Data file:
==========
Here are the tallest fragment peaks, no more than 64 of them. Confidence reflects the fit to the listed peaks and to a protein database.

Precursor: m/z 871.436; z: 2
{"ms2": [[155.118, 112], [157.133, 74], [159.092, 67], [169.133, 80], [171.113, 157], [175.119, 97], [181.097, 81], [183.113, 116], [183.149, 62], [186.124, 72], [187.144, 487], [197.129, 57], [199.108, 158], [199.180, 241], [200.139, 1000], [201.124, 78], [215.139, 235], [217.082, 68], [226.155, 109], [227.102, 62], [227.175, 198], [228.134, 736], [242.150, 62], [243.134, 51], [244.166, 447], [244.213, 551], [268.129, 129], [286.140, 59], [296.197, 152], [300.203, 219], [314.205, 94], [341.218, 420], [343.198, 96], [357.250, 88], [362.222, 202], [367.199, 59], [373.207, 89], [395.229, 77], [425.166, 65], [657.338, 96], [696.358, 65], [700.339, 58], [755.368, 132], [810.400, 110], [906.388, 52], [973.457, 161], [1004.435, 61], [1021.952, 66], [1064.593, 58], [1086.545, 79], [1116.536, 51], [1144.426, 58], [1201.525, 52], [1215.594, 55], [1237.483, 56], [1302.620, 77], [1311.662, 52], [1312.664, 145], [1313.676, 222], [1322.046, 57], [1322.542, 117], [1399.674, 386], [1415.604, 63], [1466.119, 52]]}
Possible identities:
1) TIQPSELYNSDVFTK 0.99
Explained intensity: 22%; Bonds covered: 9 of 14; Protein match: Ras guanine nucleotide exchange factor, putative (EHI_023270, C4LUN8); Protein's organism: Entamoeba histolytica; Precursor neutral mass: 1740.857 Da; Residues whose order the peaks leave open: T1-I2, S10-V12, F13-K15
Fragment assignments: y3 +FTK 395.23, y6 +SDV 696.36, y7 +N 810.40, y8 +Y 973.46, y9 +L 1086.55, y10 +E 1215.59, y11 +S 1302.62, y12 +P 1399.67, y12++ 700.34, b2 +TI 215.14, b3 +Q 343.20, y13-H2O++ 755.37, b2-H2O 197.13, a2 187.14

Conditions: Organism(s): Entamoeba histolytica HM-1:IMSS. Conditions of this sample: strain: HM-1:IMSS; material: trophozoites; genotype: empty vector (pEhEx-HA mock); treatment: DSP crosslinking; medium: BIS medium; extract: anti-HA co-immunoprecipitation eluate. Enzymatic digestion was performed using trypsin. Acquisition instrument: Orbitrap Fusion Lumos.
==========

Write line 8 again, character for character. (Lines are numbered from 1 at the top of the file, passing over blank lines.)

Conditions: Organism(s): Entamoeba histolytica HM-1:IMSS. Conditions of this sample: strain: HM-1:IMSS; material: trophozoites; genotype: empty vector (pEhEx-HA mock); treatment: DSP crosslinking; medium: BIS medium; extract: anti-HA co-immunoprecipitation eluate. Enzymatic digestion was performed using trypsin. Acquisition instrument: Orbitrap Fusion Lumos.